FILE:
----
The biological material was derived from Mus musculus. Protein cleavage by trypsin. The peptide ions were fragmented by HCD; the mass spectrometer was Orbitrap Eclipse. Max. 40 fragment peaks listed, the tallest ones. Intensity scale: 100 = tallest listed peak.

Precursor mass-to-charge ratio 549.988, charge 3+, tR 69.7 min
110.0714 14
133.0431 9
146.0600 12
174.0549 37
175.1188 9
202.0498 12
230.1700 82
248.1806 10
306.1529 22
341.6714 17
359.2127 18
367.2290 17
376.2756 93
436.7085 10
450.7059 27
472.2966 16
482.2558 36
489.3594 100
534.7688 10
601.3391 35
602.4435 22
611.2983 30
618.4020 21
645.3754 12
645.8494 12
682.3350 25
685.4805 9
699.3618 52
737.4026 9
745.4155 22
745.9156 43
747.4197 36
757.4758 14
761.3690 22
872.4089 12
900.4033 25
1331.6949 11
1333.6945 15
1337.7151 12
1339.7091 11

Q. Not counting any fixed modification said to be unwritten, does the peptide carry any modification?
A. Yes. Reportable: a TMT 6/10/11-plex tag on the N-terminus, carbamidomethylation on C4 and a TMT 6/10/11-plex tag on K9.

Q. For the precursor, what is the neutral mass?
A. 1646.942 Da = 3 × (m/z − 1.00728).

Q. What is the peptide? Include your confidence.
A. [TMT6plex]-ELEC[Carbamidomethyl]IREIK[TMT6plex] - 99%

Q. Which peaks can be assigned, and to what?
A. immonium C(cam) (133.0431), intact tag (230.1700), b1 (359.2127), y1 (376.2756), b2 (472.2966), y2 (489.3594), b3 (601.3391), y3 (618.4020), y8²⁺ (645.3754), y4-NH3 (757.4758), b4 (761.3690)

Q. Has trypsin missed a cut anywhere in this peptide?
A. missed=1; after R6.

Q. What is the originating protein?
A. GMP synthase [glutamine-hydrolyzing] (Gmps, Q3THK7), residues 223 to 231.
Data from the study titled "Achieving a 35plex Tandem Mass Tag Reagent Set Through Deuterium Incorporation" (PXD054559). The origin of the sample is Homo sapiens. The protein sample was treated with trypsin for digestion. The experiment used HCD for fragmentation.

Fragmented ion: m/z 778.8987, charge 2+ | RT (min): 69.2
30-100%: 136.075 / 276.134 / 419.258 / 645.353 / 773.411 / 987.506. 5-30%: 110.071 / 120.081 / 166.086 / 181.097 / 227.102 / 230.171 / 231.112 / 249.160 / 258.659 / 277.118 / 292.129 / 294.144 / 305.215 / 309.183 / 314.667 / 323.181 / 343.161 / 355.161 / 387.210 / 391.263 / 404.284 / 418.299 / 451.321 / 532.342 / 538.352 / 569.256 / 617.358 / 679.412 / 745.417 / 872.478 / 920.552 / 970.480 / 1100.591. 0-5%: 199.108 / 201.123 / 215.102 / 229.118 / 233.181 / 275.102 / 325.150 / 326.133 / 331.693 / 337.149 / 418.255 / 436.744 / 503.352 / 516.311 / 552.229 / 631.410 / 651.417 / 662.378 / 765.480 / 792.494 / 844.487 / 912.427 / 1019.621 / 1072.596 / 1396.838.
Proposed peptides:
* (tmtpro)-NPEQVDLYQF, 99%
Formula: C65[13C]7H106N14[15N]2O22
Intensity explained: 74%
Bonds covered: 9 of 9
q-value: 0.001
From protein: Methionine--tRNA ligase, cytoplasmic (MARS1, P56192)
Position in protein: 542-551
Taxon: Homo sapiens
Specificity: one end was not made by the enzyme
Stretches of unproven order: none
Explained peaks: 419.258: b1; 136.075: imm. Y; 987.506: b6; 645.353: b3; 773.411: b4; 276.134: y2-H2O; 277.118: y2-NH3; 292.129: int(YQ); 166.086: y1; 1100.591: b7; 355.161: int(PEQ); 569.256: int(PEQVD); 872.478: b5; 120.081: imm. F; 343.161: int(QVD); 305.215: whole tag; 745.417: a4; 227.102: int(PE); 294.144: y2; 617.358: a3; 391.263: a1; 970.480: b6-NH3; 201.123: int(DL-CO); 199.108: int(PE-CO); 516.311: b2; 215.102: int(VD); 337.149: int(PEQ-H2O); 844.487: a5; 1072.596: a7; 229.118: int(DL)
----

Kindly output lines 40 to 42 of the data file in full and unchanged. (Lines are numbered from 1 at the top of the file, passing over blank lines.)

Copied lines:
1333.6945 15
1337.7151 12
1339.7091 11